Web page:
Oleander, like all plants, contains dozens, if not hundreds, of natural products. The most prominent chemicals are cardiac glycosides like oleandrin, folinerin, and digitoxigenin. Of these, the most notable is oleandrin, and if the term cardiac glycoside rings a bell, congratulations, you read the post on foxglove and paid attention. Oleandrin, like digoxin found in foxglove, inactivates the sodium-potassium-ATPase pump. This deactivation causes an increase of intracellular sodium and calcium, and an increase in serum potassium, which is known as hyperkalemia. All together, the net effect is a decreased heart rate and increased cardiac contractility, which is a good thing if you have congestive heart failure. In toxic levels though, the myocytes (a type of muscle cell found in the heart) become sensitized to oleandrin, resulting in ventricular arrhythmias, a rapid heart beat that could lead to a loss of electrical activity in the heart (asystole) and sudden death (no explanation needed). (2)
Other clinical features are gastrointestinal and include nausea, vomiting, abdominal pain and diarrhea (or diarrhoea for you UK-ers). Neurologically one could expect tremors, drowsiness, and xanthopsia. Xanthopsia? That’s the increase of yellow in vision due to a yellowing of the eye’s lens, and a consequence of disrupting the sodium-pump. Treatment is typically activated charcoal to absorb the drug (use of gastric lavage is becoming less frequent), supportive care, and digoxin specific Fab antibody fragments given intravenously. Though oleandrin is not the same as digoxin, the treatment still works and greatly reduces fatalities, but is expensive. If you arrive at a U.S. emergency department unconscious, and the “wallet biopsy” shows you have good insurance, you may be in luck. (2)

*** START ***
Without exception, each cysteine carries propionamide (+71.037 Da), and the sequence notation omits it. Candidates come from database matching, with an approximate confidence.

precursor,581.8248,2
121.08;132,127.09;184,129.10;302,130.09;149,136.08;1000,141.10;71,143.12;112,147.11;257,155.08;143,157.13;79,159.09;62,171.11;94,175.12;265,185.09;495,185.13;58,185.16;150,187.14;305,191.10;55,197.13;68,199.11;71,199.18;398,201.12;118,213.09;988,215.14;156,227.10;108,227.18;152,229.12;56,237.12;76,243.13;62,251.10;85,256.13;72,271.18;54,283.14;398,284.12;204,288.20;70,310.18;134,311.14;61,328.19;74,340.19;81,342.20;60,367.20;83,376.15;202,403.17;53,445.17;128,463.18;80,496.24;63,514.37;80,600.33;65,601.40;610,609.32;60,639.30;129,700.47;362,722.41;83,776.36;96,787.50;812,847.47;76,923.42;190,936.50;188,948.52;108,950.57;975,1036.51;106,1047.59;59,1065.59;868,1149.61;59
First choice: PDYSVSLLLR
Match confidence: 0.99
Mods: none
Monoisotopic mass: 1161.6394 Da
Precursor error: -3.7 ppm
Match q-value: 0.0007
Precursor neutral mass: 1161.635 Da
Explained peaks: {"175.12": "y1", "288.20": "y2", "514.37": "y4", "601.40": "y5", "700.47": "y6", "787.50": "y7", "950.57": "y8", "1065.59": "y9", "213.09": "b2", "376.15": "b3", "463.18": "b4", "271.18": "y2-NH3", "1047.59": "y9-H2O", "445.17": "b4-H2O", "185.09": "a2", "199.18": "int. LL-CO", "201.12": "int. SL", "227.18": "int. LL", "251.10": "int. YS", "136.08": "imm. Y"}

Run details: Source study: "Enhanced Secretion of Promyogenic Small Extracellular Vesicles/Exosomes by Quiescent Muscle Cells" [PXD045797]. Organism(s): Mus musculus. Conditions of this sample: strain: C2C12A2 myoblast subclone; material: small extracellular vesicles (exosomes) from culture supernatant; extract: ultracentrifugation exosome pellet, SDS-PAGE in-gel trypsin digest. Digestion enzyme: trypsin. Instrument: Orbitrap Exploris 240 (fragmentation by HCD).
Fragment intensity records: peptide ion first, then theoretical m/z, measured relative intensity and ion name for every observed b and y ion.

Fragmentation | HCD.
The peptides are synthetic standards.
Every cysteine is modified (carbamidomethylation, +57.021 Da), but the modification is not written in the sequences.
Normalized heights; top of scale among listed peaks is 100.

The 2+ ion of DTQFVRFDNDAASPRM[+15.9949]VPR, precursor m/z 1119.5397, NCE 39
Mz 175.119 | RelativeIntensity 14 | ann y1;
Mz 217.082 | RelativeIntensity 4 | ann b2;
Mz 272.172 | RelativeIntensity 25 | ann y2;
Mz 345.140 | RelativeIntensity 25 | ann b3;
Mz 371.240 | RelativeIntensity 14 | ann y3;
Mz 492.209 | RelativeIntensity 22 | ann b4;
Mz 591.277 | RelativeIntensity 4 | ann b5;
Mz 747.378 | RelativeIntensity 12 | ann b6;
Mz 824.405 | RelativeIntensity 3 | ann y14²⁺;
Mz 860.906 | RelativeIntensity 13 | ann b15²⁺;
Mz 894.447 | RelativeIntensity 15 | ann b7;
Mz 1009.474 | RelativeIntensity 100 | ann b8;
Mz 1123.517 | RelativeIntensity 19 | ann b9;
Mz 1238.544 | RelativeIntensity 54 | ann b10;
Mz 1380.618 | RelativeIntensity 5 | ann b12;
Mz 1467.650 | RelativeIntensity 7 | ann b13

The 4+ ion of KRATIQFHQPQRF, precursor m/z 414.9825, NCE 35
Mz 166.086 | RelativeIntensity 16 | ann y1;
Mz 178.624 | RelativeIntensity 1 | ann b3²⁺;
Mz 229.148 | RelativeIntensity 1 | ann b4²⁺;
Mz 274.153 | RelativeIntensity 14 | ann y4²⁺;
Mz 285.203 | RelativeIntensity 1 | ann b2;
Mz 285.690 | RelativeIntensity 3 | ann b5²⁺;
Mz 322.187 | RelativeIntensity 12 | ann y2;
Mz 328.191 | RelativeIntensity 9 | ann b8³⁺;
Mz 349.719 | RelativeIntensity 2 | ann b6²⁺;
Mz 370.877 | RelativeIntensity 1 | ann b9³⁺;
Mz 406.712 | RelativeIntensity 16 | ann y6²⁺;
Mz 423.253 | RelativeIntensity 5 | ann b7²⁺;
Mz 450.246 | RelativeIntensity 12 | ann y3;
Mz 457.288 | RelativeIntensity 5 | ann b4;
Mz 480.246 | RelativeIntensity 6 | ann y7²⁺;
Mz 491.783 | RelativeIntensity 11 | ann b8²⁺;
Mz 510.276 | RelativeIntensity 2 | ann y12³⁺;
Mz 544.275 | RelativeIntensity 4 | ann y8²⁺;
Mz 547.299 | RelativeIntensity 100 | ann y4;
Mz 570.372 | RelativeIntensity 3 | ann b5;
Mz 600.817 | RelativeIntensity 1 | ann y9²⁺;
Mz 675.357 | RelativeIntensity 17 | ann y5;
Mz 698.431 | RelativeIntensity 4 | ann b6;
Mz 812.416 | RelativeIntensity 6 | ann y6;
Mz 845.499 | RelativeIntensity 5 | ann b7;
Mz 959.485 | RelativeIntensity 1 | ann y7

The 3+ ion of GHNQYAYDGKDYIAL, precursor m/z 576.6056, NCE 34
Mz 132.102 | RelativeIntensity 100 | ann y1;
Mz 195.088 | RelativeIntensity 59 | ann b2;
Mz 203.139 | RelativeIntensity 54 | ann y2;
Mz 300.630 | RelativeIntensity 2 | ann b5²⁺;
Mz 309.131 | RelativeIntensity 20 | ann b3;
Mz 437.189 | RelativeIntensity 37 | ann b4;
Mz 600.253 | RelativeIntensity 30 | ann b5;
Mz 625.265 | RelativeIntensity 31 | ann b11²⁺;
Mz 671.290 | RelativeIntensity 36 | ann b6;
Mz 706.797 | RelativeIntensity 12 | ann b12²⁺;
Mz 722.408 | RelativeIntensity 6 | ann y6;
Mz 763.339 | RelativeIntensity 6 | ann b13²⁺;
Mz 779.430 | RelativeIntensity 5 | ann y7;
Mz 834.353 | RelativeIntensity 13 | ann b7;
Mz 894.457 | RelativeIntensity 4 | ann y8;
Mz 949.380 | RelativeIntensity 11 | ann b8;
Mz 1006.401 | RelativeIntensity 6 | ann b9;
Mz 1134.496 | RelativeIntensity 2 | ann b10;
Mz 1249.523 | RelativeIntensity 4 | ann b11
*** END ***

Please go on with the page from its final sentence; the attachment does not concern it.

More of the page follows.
Now there’s some good news, and some bad news. Mostly bad. Oleandrin is present in every part of the plant, from the roots, to the leaves, right out to the tips of the flowers. So any consumed part has the potential to be toxic, if not lethal. But the good news is that the oleander plant doesn’t produce nectar! Why on earth is that good news, you ask? Well, since we have so many of these flowering poisonous plants throughout the United States (and world), it’s nice that we can’t become sick from the honey of pollinating bees, like with “mad honey” and the grayanotoxins of the rhododendron. So without nectar, how does oleander become pollinated so it can flower? By being a dick, that’s how. In a nutshell, out-of-the-loop bees go to collect nectar from these